Poster
Full-text available
We synthesize key concepts in ecosystem services governance in the context of enhancing participatory governance of Canadian working landscapes. The ultimate aim is to identify and apply pressure on deep leverage points for transformation.
Article
Full-text available
Researchers in multiple, related fields that address complex social and environmental challenges, have shown ongoing enthusiasm for applying transdisciplinary social-ecological systems (SES) research to promote sustainability. However, few studies have evaluated the effectiveness of SES approach, assessed its achievements, and identified challenges...
Technical Report
Full-text available
The Best Practices Manual for Long-Term Socio-Ecological Research (LTSER) platforms is the product of a four-year audit of existing European LTSER Platforms within the framework of the Horizon 2020 (INFRAIA 2014-2015) sponsored research infrastructure project “Integrated European Long-Term Ecosystem & Socio-Ecological Research Infrastructure (eLTER...
Article
Full-text available
Purpose The purpose of this paper is to present a case study of how ecological considerations can be integrated into campus strategic and statutory spatial planning. A process of developing ecological objectives and guidelines for inclusion in campus strategic and statutory spatial plans is presented. Design/methodology/approach This case study...
Article
Full-text available
Communities often lack a framework to guide research and action by which to mitigate complex socio-ecological challenges in the face of conflicting interests and poorly understood ecological and socio-political mechanisms. In an effort to provide such a framework, this article offers an approach for the systematic analysis of societal interactions...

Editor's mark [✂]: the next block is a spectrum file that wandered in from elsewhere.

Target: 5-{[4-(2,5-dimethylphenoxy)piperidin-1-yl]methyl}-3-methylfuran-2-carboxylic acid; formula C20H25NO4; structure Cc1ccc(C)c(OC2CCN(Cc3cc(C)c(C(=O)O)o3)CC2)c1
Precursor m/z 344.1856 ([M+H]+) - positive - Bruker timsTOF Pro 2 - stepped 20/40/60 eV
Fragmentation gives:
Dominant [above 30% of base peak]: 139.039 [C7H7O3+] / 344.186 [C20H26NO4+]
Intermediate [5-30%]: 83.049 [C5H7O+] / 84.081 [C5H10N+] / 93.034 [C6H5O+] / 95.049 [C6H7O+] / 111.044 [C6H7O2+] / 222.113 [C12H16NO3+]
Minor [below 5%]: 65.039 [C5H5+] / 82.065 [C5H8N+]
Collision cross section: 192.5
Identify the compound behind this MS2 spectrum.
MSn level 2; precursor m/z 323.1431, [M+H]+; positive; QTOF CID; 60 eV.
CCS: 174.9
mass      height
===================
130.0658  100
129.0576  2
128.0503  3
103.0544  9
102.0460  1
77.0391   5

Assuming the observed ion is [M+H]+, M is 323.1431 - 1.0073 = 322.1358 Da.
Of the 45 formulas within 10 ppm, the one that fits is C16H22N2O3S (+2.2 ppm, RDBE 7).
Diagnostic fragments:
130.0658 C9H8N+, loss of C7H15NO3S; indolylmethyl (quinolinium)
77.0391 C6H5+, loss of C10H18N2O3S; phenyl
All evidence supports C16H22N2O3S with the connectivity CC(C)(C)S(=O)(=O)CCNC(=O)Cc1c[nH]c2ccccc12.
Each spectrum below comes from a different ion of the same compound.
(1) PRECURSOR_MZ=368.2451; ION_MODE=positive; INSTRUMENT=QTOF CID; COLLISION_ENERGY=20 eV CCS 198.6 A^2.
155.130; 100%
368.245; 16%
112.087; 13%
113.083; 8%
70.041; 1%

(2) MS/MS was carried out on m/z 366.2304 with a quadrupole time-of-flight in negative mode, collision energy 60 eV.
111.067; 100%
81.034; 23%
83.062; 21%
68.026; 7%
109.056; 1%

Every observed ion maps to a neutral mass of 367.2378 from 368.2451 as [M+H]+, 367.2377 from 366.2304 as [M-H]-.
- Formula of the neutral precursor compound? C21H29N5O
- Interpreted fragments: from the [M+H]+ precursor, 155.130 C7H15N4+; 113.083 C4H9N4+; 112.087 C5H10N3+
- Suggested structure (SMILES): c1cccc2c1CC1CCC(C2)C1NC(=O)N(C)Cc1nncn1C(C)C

Article
Full-text available
Over the past decade, Long-Term Socio-Ecological Research (LTSER) has been established to better integrate social science research and societal concerns into the goals and objectives of the International Long-Term Ecological Research (ILTER) network, an established global network of long-term ecological monitoring sites. The Horizon 2020 eLTER proj...
Article
Full-text available
With an overarching goal of addressing global and regional sustainability challenges, Long TermSocio-Ecological Research Platforms (LTSER) aim to conduct place-based research, to collect and synthesize both environmental and socio-economic data, and to involve a broader stakeholder pool to set the research agenda. To date there have been few studie...
Article
Full-text available
Socio-ecological research, as conducted within the Long Term Ecological Research network in Europe (eLTER), is a relatively young field that studies coupled ecological and social systems to advance solutions for contemporary challenges in human-nature interactions. While many research and applied projects have been launched using a socio-ecological...
Presentation
Full-text available
Development of the term ’transdisciplinarity,’ applying it to the assessment of socio-ecological research, and an example of socio-ecological research within the Long Term Socio-Ecological Research (LTSER) network.
Poster
Full-text available
Applies lessons from literature on transdisciplinary team science to building an assessment framework for socio-ecological research across Europe, highlighting several Israeli cases.
Article
Full-text available